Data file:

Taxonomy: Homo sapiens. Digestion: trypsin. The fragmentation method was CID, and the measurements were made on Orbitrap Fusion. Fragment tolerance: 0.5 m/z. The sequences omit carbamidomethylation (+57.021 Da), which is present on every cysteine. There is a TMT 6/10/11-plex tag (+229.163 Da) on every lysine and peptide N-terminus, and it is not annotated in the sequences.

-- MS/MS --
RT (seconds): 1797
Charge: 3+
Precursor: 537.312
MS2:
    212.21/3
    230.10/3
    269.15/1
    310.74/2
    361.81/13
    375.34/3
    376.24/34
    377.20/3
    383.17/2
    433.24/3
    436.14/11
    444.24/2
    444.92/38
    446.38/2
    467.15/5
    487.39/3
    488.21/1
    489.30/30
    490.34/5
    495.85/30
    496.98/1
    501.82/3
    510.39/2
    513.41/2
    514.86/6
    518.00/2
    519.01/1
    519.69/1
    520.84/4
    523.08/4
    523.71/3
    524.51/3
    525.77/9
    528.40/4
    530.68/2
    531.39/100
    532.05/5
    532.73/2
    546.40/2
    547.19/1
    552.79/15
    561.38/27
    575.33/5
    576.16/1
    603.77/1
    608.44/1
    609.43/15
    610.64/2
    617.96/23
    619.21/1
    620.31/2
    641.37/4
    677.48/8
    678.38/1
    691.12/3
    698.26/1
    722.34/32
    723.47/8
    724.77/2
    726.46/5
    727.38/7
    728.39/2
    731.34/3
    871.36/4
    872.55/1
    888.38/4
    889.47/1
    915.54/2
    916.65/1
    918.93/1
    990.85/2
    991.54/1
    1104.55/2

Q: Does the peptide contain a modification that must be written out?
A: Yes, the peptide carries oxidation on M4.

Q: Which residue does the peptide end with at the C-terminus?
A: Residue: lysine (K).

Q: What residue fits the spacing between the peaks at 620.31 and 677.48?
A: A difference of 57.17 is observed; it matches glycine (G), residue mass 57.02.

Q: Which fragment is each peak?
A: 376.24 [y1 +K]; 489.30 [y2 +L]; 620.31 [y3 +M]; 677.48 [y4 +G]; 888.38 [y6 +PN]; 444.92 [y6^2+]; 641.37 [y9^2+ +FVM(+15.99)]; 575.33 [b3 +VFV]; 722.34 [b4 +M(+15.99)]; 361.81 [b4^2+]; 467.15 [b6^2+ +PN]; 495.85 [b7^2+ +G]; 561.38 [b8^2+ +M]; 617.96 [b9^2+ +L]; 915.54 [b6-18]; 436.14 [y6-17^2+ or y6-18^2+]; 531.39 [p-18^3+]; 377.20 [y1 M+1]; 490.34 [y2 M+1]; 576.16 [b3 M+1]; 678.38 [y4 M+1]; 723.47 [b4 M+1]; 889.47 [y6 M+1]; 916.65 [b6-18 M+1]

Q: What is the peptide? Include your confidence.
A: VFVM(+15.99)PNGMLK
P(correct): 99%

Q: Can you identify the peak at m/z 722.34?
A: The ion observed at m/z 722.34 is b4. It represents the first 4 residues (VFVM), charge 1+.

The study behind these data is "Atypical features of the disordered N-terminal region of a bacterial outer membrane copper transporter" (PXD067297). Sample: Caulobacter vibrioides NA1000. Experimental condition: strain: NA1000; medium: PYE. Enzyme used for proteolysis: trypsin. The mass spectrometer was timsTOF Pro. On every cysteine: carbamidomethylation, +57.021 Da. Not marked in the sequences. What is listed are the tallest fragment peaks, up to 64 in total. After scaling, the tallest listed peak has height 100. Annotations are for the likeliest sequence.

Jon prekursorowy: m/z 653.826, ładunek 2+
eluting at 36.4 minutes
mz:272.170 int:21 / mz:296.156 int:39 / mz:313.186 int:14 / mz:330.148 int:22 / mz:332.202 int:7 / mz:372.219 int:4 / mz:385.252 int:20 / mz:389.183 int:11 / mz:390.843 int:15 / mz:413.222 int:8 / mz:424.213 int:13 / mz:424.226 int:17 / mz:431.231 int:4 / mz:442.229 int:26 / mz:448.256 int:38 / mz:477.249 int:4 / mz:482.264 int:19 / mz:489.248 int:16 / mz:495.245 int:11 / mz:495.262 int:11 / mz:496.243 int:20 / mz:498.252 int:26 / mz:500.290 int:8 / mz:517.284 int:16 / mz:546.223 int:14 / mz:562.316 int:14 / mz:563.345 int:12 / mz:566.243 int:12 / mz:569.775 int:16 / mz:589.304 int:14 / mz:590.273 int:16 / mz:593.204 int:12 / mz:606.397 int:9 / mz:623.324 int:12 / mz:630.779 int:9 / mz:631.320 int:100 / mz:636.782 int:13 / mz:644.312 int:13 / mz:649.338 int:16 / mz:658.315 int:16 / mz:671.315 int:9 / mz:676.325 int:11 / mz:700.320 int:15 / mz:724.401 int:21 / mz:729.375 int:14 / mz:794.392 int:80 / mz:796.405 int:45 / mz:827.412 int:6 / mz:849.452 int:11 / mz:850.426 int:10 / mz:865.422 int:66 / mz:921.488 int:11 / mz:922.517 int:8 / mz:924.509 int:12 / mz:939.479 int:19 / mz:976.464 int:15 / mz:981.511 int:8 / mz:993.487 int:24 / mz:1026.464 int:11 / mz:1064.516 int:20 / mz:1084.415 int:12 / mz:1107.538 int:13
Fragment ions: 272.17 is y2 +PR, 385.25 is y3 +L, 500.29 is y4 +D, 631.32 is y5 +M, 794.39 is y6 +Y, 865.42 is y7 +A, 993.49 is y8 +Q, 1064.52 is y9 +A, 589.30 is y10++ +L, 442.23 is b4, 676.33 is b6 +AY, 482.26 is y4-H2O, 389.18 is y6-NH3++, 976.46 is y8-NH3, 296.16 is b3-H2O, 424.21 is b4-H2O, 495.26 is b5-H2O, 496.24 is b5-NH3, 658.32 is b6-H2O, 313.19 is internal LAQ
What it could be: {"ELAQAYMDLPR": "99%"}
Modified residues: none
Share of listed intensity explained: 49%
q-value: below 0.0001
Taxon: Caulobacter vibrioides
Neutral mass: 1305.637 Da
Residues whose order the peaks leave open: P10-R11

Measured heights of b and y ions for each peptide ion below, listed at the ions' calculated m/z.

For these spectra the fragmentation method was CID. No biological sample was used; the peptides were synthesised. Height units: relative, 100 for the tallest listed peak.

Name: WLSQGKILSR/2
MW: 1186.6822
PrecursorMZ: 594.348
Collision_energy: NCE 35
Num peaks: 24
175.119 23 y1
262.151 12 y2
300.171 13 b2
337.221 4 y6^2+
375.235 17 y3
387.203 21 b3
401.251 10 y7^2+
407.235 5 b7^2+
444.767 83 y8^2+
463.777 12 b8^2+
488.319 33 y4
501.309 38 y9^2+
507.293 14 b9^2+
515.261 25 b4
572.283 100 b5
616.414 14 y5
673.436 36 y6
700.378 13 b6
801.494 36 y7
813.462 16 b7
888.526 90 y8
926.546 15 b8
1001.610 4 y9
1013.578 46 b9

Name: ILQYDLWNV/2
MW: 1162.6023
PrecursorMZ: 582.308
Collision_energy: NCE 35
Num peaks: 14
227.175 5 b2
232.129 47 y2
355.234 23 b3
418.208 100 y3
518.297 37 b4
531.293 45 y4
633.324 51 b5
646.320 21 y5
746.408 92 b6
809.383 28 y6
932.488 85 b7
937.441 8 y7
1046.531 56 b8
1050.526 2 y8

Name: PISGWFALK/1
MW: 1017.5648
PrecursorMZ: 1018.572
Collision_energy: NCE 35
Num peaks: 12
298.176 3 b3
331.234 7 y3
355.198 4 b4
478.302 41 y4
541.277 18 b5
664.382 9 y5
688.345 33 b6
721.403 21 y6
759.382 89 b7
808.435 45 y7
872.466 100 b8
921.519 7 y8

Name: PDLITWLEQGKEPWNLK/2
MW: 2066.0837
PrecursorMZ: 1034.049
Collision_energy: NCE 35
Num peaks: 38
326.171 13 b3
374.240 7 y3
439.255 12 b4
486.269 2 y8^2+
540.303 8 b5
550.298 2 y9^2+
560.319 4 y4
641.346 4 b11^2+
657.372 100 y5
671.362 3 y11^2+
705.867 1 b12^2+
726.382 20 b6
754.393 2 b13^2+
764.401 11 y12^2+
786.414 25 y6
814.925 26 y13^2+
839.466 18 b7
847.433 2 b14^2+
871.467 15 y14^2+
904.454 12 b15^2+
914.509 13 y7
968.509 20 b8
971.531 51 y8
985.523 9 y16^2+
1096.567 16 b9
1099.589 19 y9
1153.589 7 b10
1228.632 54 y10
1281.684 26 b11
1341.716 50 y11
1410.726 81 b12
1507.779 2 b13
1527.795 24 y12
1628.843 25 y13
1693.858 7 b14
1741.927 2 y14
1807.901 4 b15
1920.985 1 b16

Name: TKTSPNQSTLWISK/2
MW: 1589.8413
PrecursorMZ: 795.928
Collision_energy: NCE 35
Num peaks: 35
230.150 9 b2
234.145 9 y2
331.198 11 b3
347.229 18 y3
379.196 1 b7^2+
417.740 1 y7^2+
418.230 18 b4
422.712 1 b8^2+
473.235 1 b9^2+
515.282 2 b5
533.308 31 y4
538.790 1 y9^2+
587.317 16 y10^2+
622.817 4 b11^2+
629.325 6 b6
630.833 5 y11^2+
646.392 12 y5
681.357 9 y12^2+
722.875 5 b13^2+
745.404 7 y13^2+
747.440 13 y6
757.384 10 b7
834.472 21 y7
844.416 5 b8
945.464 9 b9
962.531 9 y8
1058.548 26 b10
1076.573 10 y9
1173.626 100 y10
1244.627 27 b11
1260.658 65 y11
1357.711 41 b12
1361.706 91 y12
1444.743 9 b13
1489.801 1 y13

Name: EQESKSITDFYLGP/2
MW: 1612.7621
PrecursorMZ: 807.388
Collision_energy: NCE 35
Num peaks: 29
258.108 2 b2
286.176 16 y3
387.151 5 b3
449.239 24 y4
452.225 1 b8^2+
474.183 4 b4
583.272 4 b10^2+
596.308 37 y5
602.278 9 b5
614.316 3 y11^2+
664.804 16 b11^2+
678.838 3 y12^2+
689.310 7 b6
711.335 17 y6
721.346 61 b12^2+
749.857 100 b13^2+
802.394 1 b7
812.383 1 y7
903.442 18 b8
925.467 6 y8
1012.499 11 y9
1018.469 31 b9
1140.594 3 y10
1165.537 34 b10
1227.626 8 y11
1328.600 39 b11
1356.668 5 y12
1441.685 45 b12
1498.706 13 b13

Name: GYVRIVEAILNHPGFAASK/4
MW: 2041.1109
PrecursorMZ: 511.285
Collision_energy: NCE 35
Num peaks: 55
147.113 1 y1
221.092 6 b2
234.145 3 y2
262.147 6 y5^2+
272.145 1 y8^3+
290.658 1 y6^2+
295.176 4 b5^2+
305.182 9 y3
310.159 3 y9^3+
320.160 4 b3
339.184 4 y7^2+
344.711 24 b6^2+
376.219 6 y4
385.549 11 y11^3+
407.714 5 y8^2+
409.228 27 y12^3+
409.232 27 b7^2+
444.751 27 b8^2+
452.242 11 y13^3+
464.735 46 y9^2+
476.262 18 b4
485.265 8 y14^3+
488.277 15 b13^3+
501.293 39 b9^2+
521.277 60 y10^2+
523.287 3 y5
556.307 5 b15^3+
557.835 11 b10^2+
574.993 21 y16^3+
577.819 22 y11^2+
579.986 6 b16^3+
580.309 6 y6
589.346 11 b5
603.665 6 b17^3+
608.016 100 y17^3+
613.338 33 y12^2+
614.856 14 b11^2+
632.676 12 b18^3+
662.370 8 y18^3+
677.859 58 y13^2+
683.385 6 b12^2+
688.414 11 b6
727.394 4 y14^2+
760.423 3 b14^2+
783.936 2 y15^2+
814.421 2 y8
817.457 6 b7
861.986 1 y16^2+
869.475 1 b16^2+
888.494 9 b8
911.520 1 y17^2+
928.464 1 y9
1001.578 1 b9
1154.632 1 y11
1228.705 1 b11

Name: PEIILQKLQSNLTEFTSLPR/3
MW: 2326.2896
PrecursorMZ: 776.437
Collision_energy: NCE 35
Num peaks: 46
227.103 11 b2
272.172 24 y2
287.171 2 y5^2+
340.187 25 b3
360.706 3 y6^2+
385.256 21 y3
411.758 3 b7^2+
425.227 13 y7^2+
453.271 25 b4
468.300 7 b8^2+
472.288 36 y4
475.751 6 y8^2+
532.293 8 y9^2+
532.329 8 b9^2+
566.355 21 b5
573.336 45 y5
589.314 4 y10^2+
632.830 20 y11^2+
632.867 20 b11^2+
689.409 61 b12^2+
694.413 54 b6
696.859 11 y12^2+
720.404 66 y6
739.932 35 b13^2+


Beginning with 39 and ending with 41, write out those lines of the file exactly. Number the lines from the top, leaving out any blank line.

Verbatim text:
    525.77/9
    528.40/4
    530.68/2